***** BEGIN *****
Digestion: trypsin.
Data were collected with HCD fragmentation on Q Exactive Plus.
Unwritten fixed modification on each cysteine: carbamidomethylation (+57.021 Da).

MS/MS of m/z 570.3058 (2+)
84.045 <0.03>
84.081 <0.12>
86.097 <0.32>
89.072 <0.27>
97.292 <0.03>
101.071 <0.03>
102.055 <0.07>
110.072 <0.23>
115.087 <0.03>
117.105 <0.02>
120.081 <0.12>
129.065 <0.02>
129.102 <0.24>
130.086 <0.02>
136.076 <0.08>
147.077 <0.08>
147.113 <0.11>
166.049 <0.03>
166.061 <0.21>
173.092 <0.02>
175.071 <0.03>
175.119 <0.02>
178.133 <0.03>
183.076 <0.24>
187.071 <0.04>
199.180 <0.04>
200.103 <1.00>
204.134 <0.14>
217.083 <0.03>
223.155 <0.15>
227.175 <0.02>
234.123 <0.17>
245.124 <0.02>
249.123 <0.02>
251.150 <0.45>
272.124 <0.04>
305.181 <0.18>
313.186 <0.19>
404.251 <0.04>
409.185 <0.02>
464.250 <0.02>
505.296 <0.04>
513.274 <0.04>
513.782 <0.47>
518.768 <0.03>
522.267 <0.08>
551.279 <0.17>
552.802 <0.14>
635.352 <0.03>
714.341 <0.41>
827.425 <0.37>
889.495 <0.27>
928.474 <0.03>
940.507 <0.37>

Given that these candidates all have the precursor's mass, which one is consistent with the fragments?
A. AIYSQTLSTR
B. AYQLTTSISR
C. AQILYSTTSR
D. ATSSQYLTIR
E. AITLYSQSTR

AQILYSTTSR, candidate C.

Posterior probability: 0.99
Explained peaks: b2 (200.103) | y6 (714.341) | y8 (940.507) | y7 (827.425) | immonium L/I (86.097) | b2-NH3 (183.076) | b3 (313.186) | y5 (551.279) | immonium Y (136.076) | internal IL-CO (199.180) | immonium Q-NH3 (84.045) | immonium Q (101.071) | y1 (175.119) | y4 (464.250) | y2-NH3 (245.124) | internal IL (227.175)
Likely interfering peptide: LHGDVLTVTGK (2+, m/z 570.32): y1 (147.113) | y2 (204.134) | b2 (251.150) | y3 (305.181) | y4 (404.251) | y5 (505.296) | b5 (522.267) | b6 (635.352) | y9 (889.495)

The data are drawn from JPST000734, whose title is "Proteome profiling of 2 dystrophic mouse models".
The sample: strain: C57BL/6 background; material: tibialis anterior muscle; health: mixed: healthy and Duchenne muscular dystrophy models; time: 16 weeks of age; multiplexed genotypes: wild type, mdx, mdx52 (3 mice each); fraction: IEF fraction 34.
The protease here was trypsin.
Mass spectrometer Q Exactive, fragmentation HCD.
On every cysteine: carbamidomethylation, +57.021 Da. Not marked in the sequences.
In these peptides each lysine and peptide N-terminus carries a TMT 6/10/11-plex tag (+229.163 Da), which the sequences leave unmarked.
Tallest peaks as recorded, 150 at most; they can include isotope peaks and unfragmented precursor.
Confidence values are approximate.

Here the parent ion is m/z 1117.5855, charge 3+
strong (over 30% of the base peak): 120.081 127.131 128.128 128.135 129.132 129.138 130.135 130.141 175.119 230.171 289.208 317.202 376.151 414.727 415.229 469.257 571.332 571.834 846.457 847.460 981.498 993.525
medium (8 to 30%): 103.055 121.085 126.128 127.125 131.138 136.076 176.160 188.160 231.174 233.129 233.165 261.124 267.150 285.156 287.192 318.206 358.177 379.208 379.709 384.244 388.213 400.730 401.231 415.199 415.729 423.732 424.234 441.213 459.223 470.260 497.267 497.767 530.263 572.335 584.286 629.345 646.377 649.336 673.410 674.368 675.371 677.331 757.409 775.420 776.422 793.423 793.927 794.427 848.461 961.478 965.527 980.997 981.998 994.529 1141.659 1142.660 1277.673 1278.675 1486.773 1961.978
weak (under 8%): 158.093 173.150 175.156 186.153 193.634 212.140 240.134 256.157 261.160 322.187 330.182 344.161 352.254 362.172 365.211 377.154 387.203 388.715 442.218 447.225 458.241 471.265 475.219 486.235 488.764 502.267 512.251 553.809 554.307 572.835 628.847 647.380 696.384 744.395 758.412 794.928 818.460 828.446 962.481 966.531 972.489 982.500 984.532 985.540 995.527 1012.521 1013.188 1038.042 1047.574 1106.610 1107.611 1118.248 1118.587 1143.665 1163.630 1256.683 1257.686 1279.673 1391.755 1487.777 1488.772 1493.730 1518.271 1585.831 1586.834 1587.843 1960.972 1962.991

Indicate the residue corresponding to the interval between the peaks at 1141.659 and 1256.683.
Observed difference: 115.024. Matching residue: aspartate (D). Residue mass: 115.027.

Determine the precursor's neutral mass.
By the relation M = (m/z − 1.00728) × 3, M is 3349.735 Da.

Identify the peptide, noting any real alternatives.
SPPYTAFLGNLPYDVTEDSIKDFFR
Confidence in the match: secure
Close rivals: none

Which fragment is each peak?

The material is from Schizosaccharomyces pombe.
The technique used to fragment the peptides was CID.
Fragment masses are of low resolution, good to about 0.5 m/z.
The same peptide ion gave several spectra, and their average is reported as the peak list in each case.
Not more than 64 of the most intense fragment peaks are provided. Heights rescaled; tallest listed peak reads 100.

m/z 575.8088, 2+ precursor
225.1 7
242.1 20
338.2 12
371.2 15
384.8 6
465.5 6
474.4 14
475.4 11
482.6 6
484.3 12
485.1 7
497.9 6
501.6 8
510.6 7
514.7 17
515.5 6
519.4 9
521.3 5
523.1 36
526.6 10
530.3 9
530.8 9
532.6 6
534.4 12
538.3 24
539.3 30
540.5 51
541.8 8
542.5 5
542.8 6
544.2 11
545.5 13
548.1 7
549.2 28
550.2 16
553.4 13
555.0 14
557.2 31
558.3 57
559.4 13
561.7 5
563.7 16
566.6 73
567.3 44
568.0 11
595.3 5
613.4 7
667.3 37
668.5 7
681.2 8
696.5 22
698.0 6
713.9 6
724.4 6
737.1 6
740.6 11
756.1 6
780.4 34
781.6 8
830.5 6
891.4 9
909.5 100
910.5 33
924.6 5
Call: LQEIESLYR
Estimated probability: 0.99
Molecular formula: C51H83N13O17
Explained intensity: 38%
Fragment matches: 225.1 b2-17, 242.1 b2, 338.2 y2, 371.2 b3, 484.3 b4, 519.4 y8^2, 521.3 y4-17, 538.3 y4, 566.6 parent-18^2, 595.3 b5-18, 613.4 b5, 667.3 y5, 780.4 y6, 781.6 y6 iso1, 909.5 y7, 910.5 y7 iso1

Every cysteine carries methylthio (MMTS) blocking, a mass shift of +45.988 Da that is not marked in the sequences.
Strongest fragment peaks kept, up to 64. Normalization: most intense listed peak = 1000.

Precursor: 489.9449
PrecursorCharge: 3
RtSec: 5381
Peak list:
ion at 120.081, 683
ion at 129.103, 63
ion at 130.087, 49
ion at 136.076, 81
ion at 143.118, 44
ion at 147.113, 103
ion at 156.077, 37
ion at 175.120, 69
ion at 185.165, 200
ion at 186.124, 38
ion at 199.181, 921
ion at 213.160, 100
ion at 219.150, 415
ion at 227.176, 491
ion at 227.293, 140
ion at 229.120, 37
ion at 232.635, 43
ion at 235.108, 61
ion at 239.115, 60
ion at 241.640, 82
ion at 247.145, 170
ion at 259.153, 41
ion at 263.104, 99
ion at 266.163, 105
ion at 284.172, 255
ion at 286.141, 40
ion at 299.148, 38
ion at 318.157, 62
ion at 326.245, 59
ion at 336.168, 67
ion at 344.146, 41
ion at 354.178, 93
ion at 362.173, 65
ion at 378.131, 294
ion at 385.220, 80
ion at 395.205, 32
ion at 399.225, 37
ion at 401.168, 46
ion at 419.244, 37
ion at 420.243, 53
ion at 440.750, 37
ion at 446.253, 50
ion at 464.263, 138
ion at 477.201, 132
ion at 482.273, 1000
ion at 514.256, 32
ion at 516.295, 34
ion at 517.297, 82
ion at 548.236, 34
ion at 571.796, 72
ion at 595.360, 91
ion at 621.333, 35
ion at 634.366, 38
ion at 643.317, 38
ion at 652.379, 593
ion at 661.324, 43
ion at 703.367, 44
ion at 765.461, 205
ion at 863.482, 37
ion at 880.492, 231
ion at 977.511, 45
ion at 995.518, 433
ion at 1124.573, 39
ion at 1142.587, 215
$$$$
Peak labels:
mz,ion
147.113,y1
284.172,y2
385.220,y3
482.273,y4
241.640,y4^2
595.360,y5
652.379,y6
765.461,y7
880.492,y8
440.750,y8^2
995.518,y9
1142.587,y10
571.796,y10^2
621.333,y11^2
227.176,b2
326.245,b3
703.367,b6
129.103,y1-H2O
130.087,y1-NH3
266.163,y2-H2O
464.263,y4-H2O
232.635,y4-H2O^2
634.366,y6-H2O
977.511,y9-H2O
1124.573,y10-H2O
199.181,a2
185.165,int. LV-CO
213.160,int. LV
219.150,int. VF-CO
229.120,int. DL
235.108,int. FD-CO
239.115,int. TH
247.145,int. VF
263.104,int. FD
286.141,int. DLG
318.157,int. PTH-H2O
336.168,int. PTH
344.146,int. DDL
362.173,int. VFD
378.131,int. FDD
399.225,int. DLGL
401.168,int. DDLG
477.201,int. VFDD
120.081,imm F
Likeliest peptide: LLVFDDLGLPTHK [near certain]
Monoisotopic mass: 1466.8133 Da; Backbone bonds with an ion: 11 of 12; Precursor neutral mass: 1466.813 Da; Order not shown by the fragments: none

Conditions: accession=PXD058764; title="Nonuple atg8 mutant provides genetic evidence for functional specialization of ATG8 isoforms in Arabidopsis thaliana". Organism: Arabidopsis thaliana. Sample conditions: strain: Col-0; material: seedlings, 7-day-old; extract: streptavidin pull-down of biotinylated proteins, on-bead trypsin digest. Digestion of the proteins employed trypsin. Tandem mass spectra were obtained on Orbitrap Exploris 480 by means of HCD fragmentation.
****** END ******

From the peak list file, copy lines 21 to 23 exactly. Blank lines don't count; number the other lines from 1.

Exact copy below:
147.113 <0.11>
166.049 <0.03>
166.061 <0.21>